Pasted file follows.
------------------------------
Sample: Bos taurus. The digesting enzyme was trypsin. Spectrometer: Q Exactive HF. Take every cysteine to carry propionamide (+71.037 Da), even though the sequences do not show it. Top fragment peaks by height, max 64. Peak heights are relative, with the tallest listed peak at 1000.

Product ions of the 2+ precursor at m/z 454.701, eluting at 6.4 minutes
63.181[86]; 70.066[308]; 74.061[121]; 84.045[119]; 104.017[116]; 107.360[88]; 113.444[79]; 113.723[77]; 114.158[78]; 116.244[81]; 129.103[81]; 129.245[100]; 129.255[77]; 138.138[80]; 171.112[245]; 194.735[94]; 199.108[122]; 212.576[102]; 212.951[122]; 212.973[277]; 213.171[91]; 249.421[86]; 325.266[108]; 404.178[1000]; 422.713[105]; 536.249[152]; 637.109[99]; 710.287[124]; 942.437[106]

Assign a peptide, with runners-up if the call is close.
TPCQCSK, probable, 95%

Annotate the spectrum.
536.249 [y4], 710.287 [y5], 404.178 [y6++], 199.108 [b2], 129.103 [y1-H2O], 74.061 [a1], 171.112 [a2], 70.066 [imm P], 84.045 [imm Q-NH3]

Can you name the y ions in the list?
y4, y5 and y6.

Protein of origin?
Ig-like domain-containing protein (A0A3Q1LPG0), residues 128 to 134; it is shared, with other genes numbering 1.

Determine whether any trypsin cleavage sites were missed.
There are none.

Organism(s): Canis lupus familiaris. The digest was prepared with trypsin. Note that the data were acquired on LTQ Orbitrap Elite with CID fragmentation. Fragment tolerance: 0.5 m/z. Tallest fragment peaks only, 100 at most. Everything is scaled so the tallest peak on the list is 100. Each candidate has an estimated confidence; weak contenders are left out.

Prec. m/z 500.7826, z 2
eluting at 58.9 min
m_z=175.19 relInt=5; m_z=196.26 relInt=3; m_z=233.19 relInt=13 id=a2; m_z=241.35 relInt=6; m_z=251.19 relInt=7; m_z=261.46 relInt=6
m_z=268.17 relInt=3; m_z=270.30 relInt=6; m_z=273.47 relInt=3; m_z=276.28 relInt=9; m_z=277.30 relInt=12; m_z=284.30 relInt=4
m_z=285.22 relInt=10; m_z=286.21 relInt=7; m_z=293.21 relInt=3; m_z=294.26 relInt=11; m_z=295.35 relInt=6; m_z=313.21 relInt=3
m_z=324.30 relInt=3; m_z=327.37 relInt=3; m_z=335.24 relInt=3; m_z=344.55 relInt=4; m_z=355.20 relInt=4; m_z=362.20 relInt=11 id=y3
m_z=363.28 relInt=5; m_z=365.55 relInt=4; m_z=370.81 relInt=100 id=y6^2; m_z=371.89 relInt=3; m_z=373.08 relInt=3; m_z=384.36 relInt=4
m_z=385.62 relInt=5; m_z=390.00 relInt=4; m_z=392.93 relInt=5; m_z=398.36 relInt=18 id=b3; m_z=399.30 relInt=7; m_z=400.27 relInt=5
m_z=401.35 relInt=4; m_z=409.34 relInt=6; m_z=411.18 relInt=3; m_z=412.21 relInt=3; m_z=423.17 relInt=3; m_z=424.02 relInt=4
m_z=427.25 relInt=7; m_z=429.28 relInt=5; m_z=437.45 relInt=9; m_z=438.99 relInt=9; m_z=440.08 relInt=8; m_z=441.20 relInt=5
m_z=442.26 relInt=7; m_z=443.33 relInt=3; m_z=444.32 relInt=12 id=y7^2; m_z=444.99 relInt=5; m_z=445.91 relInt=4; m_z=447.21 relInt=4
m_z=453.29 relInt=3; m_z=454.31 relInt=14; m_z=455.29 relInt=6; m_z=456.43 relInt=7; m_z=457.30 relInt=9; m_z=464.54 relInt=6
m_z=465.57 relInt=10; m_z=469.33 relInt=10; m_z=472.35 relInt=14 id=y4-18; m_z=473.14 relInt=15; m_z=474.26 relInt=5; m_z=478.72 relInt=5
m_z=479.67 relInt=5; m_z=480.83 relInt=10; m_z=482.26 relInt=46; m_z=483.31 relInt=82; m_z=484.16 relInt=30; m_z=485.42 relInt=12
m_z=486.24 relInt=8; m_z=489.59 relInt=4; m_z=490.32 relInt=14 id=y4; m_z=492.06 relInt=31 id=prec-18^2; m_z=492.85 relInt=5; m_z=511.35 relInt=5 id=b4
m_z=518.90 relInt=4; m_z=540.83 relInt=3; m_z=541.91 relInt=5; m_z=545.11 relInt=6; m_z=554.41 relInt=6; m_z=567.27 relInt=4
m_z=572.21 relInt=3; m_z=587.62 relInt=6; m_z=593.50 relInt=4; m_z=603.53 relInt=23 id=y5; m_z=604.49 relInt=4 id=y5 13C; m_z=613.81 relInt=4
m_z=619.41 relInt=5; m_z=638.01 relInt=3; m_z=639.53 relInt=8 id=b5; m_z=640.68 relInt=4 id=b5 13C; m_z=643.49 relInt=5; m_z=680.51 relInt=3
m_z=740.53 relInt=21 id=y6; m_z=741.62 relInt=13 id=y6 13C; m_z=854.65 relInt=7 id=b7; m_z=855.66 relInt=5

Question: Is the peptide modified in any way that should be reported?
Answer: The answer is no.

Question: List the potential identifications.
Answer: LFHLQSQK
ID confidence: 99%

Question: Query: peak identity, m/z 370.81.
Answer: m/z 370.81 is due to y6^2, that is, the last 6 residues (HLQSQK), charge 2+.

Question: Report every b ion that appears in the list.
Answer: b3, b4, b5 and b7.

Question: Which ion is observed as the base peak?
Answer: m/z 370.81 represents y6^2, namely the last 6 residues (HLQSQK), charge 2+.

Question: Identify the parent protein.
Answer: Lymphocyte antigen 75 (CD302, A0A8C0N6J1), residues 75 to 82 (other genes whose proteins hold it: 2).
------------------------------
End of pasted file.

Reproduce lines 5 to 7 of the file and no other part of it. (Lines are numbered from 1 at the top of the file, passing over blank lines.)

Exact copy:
TPCQCSK, probable, 95%

Annotate the spectrum.
536.249 [y4], 710.287 [y5], 404.178 [y6++], 199.108 [b2], 129.103 [y1-H2O], 74.061 [a1], 171.112 [a2], 70.066 [imm P], 84.045 [imm Q-NH3]